I don’t know about you but I like looking at statistics. One of our regular trip reporters, Ray Perrott, is a collector of data and puts it in an easily readable form for us. I started skiing in 1997, and I don’t remember a winter with so many cold days, and this report from Ray proves it:
“From a skiing standpoint at least, this past winter was the coldest we’ve had in quite a number of years. There are many ways to judge how cold a winter was, often involving average temperatures. But I’ve looked at it from a skier’s standpoint. Any day where the temperature started out at -20C or colder, and never warmed up to warmer than -10C, I’ve deemed a “Very Cold Day”. Personally, I like skiing between -10C and -5C.
Based on this categorization, we had 31 very cold days this winter.
That’s the second most in the past 25 years (1995-1996 had 34 very cold days). By contrast, last winter had 3 such days.
The biggest chunk of this winter’s very cold days were a 12 day stretch from Dec. 6-17. Coupled with a warm, low-snow November, and the lowest December snowfall in the last 5 years, most of our favorite ski venues struggled to have enough snow until Christmas or later. I’ve included a chart that shows (for Banff) “Snow on the ground” for the month of December, for the past 5 years. The data comes from Environment Canada’s website, and I’ve smoothed the lines slightly.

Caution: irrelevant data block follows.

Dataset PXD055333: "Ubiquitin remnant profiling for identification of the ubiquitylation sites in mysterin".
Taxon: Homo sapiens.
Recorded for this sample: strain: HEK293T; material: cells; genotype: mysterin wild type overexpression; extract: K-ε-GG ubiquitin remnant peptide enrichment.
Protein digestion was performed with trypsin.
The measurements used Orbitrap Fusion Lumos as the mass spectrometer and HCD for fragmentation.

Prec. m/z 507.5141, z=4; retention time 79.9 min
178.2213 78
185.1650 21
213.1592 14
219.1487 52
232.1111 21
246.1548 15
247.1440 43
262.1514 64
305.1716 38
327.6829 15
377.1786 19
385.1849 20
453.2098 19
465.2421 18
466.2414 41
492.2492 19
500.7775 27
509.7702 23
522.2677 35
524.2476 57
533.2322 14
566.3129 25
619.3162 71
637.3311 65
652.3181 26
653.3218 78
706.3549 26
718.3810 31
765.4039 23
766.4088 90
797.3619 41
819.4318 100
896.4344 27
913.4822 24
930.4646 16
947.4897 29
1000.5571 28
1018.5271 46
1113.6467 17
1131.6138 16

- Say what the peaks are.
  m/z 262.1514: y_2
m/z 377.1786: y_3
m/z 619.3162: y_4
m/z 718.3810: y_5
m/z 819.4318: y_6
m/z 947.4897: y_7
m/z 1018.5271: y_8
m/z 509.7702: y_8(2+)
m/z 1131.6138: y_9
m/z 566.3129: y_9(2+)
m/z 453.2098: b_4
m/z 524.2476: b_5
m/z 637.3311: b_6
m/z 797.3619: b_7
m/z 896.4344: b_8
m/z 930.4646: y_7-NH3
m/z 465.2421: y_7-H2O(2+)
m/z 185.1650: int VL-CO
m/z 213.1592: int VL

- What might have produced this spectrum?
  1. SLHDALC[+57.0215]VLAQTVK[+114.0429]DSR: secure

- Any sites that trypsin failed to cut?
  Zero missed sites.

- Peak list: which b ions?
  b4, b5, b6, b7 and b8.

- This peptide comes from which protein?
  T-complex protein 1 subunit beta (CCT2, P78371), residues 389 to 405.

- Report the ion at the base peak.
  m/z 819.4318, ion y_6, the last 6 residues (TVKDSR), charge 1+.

The chinooks of Jan. 27-29 and Feb. 13-17 did quite a bit of damage (especially to WBC and around Banff), and the very warm conditions of the past two weeks have not helped. But most winters have these unwanted warm conditions – the price we pay for living in southern Alberta.”
I used a lot of toe-warmers this winter. I recall a trip report from Helen Read where the temperature at Pipestone was -31, and I’ll never forget the day I skied up to the Kananaskis Fire Lookout…
“After a few minutes of descent I had to stop and put toe warmers in my boots and get my mitts out. I was now wearing every piece of warm clothing I had.”